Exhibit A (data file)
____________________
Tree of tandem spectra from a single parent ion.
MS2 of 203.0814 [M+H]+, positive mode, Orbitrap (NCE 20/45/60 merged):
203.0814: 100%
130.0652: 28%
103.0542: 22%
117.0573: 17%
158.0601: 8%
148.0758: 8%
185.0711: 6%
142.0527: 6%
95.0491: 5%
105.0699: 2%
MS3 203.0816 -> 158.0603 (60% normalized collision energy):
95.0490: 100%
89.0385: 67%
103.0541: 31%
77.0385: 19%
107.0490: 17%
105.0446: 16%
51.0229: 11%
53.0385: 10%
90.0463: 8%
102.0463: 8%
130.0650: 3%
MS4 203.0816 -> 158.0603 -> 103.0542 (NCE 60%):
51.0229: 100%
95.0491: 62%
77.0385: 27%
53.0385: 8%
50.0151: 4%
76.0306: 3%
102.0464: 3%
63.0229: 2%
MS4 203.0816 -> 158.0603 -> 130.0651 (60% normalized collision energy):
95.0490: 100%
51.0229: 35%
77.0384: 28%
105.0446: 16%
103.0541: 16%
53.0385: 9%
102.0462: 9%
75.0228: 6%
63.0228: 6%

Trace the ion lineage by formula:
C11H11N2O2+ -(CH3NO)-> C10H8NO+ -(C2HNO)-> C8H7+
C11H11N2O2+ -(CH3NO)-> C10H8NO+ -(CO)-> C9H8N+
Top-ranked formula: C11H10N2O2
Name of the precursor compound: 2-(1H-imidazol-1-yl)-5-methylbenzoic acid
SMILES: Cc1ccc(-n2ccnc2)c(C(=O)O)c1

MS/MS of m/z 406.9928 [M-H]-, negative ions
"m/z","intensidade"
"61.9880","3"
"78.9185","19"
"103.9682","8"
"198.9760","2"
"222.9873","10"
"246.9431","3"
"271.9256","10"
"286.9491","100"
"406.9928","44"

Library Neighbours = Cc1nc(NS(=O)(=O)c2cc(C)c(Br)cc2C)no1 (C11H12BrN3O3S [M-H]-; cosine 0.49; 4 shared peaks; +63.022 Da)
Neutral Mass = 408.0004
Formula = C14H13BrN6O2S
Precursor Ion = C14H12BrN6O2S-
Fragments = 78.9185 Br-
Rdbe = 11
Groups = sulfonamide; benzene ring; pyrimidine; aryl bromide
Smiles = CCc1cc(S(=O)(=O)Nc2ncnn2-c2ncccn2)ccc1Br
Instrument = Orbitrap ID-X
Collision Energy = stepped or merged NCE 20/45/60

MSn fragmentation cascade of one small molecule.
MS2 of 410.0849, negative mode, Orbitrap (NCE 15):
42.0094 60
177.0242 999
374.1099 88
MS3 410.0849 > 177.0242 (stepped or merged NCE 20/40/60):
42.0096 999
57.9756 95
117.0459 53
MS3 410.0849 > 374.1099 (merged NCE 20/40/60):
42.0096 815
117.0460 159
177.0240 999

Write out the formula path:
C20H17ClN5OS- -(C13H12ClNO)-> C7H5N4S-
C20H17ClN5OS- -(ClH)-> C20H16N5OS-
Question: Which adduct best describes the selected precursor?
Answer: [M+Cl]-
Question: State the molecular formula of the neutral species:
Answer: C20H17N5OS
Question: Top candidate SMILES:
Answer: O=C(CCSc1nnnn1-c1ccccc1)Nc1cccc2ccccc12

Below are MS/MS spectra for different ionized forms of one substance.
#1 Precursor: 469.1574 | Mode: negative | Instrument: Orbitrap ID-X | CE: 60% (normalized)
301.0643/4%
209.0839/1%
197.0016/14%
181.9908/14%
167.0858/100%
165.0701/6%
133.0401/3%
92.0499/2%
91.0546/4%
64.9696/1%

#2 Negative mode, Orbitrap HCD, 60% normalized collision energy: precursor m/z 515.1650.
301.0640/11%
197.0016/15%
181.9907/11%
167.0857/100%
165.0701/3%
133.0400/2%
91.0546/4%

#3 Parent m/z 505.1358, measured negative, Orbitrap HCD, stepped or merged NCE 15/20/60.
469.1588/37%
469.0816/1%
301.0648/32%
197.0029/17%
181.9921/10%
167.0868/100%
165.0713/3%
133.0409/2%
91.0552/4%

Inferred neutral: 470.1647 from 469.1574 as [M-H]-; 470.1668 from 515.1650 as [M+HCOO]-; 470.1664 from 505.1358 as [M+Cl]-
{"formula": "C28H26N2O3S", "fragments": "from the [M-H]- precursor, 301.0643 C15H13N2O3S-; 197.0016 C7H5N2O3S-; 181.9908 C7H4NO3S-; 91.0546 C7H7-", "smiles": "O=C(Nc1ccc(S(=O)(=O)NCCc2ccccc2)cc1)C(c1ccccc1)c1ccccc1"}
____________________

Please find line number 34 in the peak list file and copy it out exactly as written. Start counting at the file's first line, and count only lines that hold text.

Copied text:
MS4 203.0816 -> 158.0603 -> 130.0651 (60% normalized collision energy):